“What do they have to do with it?”

“Carl’s sitting steady here on good green Earth, red‑shifted Alice is flying away at high speed and blue‑shifted Bob is flashing toward us. Because of Lorentz contractions and dilations, they all measure different A–B lengths and durations. Each observer would report a different value for b2. That violates the invariance principle. We need a ruggedized metric able to stand up to that sort of punishment. Einstein’s math professor Hermann Minkowski came up with a good one. First, a little nomenclature. Minkowski was OK with using the word ‘point‘ for a location in xyz space but he used ‘event‘ when time was one of the coordinates.”

“Makes sense, I put events on my calendar.”

“Good strategy. Minkowski’s next step quantified the separation between two events by defining a new metric he called the ‘interval.’ Its formula is very similar to Pythagoras’ formula, with one small change: s2=(ct)2–d2. Alice, Bob and Carl see different distances but they all see the same interval.”

Minus? Where did that come from?”

~~ Rich Olcott

# Disentangling 3-D Plaid

Our lake-side jog has slowed to a walk and suddenly Mr Feder swerves off the path to thud onto a park bench. “I’m beat.”

Meanwhile, heavy footsteps from behind on the gravel path and a familiar voice. “Hey, Sy, you guys talking physics?”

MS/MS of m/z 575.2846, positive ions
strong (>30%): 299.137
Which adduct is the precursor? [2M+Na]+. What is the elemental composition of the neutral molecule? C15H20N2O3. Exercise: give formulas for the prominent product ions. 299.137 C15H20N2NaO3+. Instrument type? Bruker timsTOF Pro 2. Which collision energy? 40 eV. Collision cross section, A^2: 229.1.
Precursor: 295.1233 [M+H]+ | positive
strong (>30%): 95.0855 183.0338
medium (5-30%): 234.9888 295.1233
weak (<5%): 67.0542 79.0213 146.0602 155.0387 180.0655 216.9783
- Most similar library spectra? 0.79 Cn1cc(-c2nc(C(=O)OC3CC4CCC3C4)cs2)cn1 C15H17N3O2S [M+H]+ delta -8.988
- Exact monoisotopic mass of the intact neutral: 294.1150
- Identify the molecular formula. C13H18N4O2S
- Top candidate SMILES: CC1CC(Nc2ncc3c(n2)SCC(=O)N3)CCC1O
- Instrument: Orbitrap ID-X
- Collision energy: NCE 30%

“Well, we were, Vinnie. Waves, to be exact, but Feder’s faded and anyway his walk wasn’t fast enough to warm me up.”

“I’ll pace you. What’d I miss?”

“Not a whole lot. So many different kinds of waves but physicists have abstracted them down to a common theme — a pattern that moves through space.”

“Haw — flying plaid.”

“That image would work if each fiber color carried specific values of energy and momentum and the cross-fibers somehow add together and there’s lots of waves coming from all different directions so it’s 3-D.”

“Sounds complicated.”

“As complicated as the sound from a symphony.”

“I prefer dixieland.”

“Same principle. Trumpet, trombone, clarinet, banjo — many layers of harmony but you can choose to tune in on just one line. That’s a clue to how physicists un-complicate waves.”

“How so?”

“Back in the early 19th century, Fourier showed that you can think about any continuous variation stream, no matter how complicated, in terms of a sum of very simple variations called sine waves. You’ve seen pictures of a sine wave — just a series of Ss laid on their sides and linked together head-to-tail.”

“Your basic wiggly line.”

“Mm-hm, except these wiggles are perfectly regular — evenly spaced peaks, all with the same height. The regularity is why sine waves are so popular. Show a physicist something that looks even vaguely periodic and they’ll immediately start thinking sine wave frequencies. Pythagoras did that for sound waves 2500 years ago.”